One of the largest myths people believe about personal finance and investing is that it is simply a math formula to be solved. In fact, I would argue one’s emotional intelligence has infinitely more impact on their success in investing than their mathematical intelligence.

Psychologist Peter Salovey defines emotional intelligence (EQ) as someone’s effectiveness at recognizing and regulating emotions while solving problems. He has conducted extensive research on the correlation between high EQ and successful investing.

According to the doctor, during times of market volatility, those with high EQ might still be extremely fearful as they see their balances dropping, but are able to rationally assess the emotions they are feeling and recognize that the instincts they have in that moment are likely not what they should act on.

This is no easy task however, especially in times like these. Perhaps that’s why according to financial services market research firm Dalbar, do-it-yourself investors routinely and significantly underperform the market.

If we are indeed headed into a longer-term economic recession, The EQ of investors may be put to the test like never before. The reason I say this is, unlike previous recessions this would be the first one in which the majority of baby boomers are in the retirement phase of their life. This is quite significant because so much of the nation’s total wealth is held by this group of the population.

In previous market downturns, most baby boomers were still working. As a result, while their investments likely performed poorly during those times, it may not have had the same emotional impact on them that a recession today might.

There are several reasons for this. First, boomers have more to lose now. Over the past decade these boomers were likely making more in wages than they ever did before. Many had also likely paid off most debt, and were probably contributing larger portions of their income to their investment accounts. All during an unprecedented 14-year bull run of the market. This increase in net worth often leads to an increase in the fear you might lose it.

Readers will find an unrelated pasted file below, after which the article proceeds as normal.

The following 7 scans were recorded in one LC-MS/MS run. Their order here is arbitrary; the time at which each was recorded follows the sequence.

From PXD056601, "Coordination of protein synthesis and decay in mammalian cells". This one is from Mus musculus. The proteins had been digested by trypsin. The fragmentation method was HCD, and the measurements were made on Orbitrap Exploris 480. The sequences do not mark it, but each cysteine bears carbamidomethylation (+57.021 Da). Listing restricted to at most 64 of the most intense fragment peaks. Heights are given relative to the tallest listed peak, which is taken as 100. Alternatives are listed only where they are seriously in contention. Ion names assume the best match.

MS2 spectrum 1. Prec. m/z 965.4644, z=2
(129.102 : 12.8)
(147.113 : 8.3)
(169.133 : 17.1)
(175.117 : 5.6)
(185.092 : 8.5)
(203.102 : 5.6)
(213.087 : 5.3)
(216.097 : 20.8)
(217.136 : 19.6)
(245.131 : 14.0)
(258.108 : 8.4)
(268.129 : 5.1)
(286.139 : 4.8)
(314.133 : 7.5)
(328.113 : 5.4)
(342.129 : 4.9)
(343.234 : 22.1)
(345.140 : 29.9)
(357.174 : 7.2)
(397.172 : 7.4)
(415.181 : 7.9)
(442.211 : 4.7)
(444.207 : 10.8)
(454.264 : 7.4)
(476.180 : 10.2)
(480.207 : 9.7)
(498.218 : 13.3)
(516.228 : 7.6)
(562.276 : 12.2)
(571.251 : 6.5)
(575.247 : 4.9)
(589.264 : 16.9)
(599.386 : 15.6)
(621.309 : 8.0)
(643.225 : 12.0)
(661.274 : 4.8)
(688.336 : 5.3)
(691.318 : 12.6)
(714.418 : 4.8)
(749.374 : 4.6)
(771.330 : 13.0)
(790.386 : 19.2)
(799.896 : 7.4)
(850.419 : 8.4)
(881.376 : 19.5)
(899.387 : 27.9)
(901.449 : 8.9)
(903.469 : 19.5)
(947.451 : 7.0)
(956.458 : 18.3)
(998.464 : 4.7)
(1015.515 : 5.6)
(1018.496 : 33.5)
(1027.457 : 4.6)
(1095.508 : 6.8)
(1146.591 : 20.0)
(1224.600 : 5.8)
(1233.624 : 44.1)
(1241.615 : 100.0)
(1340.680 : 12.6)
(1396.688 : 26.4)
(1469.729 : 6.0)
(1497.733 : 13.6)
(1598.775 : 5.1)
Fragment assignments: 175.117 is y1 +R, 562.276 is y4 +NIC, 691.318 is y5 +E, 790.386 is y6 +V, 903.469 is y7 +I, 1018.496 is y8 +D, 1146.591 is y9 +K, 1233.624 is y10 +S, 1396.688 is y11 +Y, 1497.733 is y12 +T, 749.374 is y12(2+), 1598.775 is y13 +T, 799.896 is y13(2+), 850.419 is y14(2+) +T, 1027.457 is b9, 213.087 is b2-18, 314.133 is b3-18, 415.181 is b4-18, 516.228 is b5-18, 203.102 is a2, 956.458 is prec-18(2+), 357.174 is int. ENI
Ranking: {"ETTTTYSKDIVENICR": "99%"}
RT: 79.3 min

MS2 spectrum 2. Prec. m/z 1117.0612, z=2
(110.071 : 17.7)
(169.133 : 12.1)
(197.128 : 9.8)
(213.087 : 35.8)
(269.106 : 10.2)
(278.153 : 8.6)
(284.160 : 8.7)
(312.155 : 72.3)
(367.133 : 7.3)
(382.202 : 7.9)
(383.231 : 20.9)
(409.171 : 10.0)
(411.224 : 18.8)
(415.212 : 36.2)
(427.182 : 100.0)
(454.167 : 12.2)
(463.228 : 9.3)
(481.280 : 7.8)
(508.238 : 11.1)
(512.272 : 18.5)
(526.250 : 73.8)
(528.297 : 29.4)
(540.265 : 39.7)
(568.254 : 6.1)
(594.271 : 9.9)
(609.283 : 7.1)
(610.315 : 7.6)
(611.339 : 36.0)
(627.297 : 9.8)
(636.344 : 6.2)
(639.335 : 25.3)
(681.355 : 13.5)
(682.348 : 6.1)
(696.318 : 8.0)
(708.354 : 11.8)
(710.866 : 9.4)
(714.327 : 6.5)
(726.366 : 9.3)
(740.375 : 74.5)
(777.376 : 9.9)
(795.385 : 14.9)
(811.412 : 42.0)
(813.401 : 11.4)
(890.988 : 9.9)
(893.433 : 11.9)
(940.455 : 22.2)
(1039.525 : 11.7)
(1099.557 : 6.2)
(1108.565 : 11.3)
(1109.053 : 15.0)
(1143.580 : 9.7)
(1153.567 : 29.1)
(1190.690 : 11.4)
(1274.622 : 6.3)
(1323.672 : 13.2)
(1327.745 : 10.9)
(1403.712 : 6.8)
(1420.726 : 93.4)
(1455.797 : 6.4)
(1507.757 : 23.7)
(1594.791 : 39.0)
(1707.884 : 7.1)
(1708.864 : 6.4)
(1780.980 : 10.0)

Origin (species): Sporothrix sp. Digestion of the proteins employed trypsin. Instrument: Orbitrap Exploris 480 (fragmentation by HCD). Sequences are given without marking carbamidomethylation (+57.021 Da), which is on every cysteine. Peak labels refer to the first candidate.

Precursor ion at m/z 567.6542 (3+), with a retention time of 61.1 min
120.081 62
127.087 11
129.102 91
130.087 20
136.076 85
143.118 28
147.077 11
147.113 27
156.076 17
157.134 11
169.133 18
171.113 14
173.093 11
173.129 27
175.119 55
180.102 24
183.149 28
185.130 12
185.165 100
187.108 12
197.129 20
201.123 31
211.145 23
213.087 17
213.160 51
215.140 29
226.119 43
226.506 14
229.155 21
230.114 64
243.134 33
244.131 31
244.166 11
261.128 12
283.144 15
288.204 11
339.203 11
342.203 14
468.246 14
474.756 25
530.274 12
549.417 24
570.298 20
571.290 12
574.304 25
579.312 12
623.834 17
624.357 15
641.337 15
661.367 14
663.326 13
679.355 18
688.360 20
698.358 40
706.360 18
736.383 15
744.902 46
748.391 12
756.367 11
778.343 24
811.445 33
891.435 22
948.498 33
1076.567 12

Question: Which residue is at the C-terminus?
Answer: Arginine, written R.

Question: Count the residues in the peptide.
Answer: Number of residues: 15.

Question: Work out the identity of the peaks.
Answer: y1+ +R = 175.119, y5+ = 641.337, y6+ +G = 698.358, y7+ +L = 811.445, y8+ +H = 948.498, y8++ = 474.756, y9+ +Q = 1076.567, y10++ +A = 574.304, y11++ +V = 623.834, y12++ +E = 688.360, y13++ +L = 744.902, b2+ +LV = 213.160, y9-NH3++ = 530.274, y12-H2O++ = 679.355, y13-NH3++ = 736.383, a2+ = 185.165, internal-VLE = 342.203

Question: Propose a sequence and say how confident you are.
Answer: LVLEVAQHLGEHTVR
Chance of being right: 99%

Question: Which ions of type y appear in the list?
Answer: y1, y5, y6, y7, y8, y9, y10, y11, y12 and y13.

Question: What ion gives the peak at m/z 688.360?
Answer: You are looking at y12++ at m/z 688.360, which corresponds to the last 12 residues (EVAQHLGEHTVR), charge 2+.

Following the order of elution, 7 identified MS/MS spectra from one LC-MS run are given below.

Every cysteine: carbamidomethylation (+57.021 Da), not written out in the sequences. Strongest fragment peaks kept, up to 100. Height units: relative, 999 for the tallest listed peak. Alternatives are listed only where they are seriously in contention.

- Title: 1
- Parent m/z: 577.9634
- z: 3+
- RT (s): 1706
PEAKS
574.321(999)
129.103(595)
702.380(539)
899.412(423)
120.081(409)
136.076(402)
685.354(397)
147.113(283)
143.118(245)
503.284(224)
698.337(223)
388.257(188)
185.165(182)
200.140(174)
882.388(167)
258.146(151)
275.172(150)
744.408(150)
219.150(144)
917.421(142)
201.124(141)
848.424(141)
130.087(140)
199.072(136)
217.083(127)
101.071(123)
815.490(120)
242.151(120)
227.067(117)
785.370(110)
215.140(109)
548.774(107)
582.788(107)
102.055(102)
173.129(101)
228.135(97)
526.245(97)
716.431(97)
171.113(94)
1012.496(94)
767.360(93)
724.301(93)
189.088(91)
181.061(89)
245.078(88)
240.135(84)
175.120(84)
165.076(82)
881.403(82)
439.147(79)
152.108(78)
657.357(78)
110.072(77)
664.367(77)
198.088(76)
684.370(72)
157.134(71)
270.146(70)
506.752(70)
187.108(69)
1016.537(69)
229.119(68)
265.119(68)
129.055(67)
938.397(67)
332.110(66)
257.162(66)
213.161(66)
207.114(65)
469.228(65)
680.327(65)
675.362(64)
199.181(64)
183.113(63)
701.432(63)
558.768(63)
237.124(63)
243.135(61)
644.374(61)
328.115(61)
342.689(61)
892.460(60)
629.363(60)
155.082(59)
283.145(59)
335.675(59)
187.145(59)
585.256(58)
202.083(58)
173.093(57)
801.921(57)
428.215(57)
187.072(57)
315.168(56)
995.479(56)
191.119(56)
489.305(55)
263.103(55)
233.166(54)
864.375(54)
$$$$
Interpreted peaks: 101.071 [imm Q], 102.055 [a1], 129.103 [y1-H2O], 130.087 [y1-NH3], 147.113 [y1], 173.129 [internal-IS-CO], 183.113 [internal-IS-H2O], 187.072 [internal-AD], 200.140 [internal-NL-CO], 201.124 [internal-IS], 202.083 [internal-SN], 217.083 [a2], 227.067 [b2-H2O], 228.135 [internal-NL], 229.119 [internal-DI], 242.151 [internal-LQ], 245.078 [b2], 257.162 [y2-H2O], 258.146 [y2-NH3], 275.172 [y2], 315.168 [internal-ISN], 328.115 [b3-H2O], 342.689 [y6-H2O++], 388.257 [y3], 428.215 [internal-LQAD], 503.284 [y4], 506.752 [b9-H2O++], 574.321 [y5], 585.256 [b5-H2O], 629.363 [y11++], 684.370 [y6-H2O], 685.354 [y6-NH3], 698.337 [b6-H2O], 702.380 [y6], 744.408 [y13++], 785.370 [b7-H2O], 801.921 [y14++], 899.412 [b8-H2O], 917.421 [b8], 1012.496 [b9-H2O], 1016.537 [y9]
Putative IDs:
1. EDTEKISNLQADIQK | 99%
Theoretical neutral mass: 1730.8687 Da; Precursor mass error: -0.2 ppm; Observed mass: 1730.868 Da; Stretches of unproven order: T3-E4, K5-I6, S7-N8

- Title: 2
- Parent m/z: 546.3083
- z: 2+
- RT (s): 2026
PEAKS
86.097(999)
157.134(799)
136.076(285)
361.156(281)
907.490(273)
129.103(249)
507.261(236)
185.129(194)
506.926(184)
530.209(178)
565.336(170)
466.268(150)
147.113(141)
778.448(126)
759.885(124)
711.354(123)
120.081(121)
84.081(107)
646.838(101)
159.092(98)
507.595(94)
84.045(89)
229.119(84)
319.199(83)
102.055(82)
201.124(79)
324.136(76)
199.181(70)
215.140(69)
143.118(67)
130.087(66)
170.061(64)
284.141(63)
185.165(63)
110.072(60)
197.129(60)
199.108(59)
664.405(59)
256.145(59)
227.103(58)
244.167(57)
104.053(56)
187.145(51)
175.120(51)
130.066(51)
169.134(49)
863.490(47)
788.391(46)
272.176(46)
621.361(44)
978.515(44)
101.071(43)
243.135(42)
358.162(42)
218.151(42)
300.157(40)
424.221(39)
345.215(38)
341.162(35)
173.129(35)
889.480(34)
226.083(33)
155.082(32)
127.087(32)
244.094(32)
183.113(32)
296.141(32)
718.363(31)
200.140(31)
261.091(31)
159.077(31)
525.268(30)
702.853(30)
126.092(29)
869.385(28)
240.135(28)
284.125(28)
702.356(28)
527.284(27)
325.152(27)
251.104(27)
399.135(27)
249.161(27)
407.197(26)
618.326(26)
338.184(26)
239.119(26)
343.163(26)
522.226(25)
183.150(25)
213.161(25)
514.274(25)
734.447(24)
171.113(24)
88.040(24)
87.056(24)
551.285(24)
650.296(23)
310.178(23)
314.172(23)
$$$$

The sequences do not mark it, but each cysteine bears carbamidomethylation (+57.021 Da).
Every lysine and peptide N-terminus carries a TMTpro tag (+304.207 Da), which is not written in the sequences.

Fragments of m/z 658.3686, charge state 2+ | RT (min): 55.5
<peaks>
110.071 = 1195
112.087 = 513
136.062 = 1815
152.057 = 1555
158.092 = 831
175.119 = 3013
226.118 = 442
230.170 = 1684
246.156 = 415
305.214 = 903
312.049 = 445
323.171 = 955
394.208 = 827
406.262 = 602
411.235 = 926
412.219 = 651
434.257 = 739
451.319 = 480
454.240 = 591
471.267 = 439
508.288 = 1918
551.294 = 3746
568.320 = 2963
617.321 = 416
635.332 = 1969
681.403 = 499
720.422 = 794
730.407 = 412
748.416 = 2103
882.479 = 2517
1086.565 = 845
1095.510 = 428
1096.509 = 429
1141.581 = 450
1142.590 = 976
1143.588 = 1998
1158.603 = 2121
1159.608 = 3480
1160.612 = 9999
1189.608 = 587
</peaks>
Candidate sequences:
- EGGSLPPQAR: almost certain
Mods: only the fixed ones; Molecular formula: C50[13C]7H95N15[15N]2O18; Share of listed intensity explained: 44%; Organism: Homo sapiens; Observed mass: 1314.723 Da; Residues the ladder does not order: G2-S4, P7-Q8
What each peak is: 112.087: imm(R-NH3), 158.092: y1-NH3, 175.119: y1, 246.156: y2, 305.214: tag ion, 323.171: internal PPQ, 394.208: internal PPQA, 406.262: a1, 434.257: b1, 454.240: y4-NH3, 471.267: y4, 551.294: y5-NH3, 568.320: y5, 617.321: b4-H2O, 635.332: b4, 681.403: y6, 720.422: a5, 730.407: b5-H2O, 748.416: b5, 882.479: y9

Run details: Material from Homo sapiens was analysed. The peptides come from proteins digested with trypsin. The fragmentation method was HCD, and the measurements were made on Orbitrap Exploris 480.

Second, the negative performance of their accounts was less obvious during past downturns. Because of the wealth building stage in life these boomers were in, many were making sizeable contributions to their retirement accounts which, if nothing else, helped to keep their balances static even as the holdings in their accounts were losing value. During this recession most will be withdrawing funds from their accounts which only compounds the rate in which their account value is decreasing.

Third and probably most importantly, the mentality of the typical baby boomer was different during past recessions because they were still employed and earning wages. I have had so many clients tell me that, like a light switch, their entire perspective on retirement balances changed the day they retired. One client communicated it this way. While they were still working, the balance of their retirement accounts was more like a score in a game than something real. However, the day they retired that balance became like a countdown clock signifying how much time remained for them living the good life.

This is why it can be very tempting for a retiree to take an account balance number, perhaps the number they had on the day they retired, or even worse a high point in their balance, and make that the floor in which they won’t allow their account to go below. While cognitively the person may know the market can’t always be going up, and market downturns paired with distributions from their accounts are inevitably going to result in a reduction of their overall balance, until they have truly accepted that fact at an emotional level, they risk sabotaging their future success.

This is why I believe the danger of individuals doing the wrong thing with their investments is higher now than perhaps any other time.  It’s also why I believe working with a professional is critical, especially once retired. If you are someone on the verge of jumping out of the market, I would strongly suggest you seek the advice of a financial professional you trust. It’s simply too important of a decision to make on emotion alone.